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Discussion Starter · #1 ·
Serious problem here... almost ready to turn her over to the local shop for help. My '89 RC has taken to a serious bout of hesitation and bucking when warmed up. The check engine light always accompanies this. I've run the ignition codes several times and am getting mixed messages. The code for rich air/fuel comes up, but so does lean air/fuel. I'm getting a shorted or open circuit in an air switching solenoid (where/what the heck is that??), no speed/distance signal during road load conditions, as well as a few other codes. Y'all... I am not good at troubleshooting. :p I changed my fuel filter for hoora's and gave her a fresh air filter too. Old one reeked of fuel. Also had a severe case of vapor lock when I undid the fuel cap to help relieve pressure for the FF change. I've had an O2 sensor kickin' around and I thought of changing that out to see if it helps, but I don't know if it really will. :-\

I am pretty lost here and can see myself spending incredible amounts of $$ replacing things that don't need replacing, just to find the magic fix. If anyone has any clues or ideas, I would greatly appreciate it. I want my daily driver back! I miss her companionship! I just bought her new tires for Pete's Sake! ;)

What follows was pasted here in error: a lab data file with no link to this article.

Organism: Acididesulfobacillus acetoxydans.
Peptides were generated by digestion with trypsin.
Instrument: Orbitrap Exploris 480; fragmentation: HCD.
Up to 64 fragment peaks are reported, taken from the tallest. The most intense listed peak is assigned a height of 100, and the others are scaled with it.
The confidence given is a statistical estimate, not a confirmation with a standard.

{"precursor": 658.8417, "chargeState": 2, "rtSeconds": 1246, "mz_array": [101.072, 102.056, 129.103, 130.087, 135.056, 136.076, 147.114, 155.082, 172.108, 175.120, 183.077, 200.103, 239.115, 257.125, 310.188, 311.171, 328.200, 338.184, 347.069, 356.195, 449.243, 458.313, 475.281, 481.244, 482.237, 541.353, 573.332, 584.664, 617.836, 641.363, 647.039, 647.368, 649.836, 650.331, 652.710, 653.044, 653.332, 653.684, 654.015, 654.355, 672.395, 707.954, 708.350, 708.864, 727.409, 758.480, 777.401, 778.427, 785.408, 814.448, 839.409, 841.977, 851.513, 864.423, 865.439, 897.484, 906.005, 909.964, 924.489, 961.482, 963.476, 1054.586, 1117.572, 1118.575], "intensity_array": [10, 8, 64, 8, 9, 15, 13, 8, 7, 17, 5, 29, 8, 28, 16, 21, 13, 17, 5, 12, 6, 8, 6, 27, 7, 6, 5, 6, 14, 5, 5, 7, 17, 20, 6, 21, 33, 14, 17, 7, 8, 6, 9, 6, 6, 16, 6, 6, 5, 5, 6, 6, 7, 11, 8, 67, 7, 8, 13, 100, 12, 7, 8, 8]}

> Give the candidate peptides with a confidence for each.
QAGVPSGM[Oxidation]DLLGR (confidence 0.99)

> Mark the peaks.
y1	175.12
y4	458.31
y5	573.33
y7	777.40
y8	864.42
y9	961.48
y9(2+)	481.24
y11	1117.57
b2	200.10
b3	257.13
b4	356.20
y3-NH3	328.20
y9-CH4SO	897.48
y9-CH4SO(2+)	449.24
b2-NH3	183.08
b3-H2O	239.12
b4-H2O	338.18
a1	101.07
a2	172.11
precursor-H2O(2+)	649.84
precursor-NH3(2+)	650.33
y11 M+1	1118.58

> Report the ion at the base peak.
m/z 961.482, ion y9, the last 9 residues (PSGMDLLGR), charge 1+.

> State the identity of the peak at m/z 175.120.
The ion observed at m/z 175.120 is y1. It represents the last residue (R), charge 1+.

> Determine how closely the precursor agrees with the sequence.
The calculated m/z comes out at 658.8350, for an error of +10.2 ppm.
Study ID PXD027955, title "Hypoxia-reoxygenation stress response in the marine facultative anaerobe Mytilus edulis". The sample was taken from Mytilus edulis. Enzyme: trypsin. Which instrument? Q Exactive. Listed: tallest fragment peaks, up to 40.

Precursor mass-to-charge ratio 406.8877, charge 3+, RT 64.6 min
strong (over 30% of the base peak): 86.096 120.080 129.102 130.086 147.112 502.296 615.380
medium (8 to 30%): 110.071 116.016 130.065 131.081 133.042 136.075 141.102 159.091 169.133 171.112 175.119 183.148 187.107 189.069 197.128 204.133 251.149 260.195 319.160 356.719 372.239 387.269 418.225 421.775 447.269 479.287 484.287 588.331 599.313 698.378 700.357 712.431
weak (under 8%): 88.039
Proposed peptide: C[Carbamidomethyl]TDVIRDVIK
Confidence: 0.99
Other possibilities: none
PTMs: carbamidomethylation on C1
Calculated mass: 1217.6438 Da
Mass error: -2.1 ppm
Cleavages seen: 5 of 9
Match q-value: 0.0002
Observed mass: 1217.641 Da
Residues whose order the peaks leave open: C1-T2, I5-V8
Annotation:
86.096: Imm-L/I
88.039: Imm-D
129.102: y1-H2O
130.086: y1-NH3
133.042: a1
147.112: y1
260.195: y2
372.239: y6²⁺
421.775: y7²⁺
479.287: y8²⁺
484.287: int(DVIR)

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Can you list the code numbers that you got off the computer so that we can look at all the problems from a different perspective. Pull off your distributor cap and rotor and check for anything burned or unusual. Check the wire from the coil to the distributor cap for burning or arcing. How's your plug wires and spark plugs? If your filter smelled like fuel than you probably have an ignition problem or maybe a bad fuel injector? Get back to us. :)
 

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Discussion Starter · #3 ·
The last time I ran the codes, I sat her in the yard and warmed her up until the check engine light came on. I ran her through all the gears, full range of RPM's, a/c on and off, heat on and off.... Hopefully this would be the most accurate set I've gotten yet. I'll list the cade and what the FSM says about it.

24 - Throttle position sensor input below or above the acceptable voltage
37 - An open or shorted condition detected in the torque converter part throttle unlock solenoid circuit
52 - O2 sensor signal input indicates rich fuel/air ratio condition during engine operation OR Adaptive fuel value
leaned excessively due to a sustained rich condition